Making any investment decision based upon emotion is a categorical mistake. Being based on numbers all investment battles are fought within the arena of objectivity. It is however prudent to remember that the financial system, the “market”, was created by and is overseen by its participants who for the most part (algo’s aside!) are entirely mortal- flesh and blood and victim to the ups and downs of emotion. For investors who are curious about how emotions and biases drive share prices, behavioral finance (to be discussed in future Insights) offers some interesting descriptions and explanations.
It is this polarity in our disposition which can be seen in our evaluations of the market as being “bullish” or “bearish”, overpriced or underpriced, on a perpetual and never ending basis. Arguably the catalyst for these cyclical rotations is human fear (when prices move down) and greed (when prices move up). Even those who do not subscribe to this theory would surely agree that large price action in the markets is at least exacerbated by peoples emotional reaction to a change in the status quo- and this seldom results in rational, profit-making decisions.
Now, even non-investors can appreciate that the market moves both up and down. Fewer will be aware as to the historical regularity of this phenomenon (when we speak of crashes) and its roots in the economic/debt cycle. Picking when the next one will start/stop could make you unfathomably rich however anyone who tells you that they have this ability probably also rode in on a unicorn. We can say that the emotional cycle looks something like this.
Some common investment blunders:
buying when prices are high
selling when prices are low
doubling down on failing investments [and then probably doing the above by means of a get-out strategy]
remaining inactive/choosing not to invest in anticipation of something that never happens and concurrently missing out on growth [and then probably making the first mistake again!]
The harmful effects of these forms of investment behavior are well documented in behavioral finance literature. According to a study (Barber, Odean) of 66,465 households possessing accounts with discount brokers for the period 1991–1996 (a bullish market), those who traded frequently earned 11.4 percent return, while the overall market gained 17.9 percent.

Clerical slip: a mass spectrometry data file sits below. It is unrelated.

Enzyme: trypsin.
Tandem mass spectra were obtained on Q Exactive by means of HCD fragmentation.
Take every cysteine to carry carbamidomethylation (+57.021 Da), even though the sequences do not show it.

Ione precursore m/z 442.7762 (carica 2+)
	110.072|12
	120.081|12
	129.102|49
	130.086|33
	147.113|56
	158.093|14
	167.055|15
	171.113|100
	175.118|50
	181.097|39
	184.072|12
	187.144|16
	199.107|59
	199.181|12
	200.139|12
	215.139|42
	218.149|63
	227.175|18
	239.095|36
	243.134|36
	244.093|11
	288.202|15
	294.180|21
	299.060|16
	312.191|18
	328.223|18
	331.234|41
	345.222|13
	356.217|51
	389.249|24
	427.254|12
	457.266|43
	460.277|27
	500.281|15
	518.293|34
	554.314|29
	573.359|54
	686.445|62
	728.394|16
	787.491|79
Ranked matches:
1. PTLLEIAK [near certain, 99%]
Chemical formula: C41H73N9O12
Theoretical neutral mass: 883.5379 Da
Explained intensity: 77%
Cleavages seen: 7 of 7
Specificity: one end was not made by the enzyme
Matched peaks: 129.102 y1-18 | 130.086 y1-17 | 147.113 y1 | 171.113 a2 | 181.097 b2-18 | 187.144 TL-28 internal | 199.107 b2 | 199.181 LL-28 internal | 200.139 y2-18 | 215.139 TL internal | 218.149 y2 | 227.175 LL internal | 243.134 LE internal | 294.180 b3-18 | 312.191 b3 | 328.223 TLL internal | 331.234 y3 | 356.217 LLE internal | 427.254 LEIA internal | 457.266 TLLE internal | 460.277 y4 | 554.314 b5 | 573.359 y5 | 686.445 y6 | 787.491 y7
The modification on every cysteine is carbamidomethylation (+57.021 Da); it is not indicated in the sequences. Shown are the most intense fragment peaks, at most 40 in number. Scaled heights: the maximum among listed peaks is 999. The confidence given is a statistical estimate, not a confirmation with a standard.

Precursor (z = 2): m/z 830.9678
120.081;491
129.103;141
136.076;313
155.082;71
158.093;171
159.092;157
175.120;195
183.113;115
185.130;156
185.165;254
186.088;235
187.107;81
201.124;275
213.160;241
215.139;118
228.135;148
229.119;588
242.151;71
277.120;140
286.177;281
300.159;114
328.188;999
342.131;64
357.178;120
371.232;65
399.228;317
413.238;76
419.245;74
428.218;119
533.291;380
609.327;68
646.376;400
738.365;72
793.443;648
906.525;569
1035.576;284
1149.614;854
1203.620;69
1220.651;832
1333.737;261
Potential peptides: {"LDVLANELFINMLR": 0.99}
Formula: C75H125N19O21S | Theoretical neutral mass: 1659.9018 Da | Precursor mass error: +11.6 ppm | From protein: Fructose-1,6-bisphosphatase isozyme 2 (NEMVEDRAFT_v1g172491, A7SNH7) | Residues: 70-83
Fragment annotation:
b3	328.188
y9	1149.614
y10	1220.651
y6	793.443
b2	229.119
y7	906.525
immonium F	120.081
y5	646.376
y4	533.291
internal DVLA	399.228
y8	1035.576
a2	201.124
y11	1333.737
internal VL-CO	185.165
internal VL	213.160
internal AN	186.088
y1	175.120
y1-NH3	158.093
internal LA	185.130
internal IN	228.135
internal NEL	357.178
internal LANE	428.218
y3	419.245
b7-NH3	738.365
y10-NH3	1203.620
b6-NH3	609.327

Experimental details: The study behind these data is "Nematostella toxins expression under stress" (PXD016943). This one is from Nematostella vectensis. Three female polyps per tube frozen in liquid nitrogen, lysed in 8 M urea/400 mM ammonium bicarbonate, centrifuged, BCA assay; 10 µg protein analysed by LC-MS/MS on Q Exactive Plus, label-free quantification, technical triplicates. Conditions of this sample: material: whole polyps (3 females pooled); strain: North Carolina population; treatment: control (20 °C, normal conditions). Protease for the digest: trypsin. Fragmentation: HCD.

According to another study (Nofsinger), investors who poured money into value stocks (value investing is associated with intelligent investing) over the period 1963 to 1990 earned a return of 18.7 percent for the following year, compared to 11.4 percent for the momentum stocks (momentum investing is associated with emotional investing). The overall return over a five-year period was 143.4 percent for value stocks and 81.8 percent for momentum
A 2009 study of investment behavior by Dalbar showed that over the 20-year period from January 1989 to December 2008, the S&P 500 returned an average annual 8.4% but the average stock investor returned only 1.9% annually. The evidence suggests that emotional investing gets the best of the typical investor during periods of uncertainty. There are strategies, however, that can alleviate the guess-work and reduce the effect of poorly timing fund flows.
The most effective tends to be the dollar-cost averaging of investment dollars. Dollar cost averaging is a strategy where equal amounts of dollars are invested at a regular, predetermined interval. This strategy is good during all market conditions. During a downward trend, investors are purchasing shares at cheaper and cheaper prices. During an upward trend, the shares previously held in the portfolio are producing capital gains and fewer shares are being added at the higher price. The key to this strategy is to stay the course- set the strategy and don’t tamper with it unless a major change warrants revisiting and rebalancing the established course.
Another technique to diminish the emotional response to market investing is to diversify a portfolio. There have been only a handful of times in history when all markets have moved in unison and diversification provided little protection. In most normal market cycles, the use of a diversification strategy provides downward protection. Diversifying a portfolio can take many forms – investing in different industries, different geographies, different types of investments and even hedging with alternative investments like real estate and commodities. There are distinctive market conditions that favor each of these subsectors of the market, so a portfolio made up of all these various types of investments should provide protection in a range of market conditions.
If you are able to divorce your feelings from your relationship with your money then you will invariably receive better returns in the long-run irrespective of varying market conditions. Making reactionary decisions, following the crowd and being influenced by others will lead exclusively to poor decision making that will in turn facilitate the profit-making of other, more objective investors who invest unemotionally.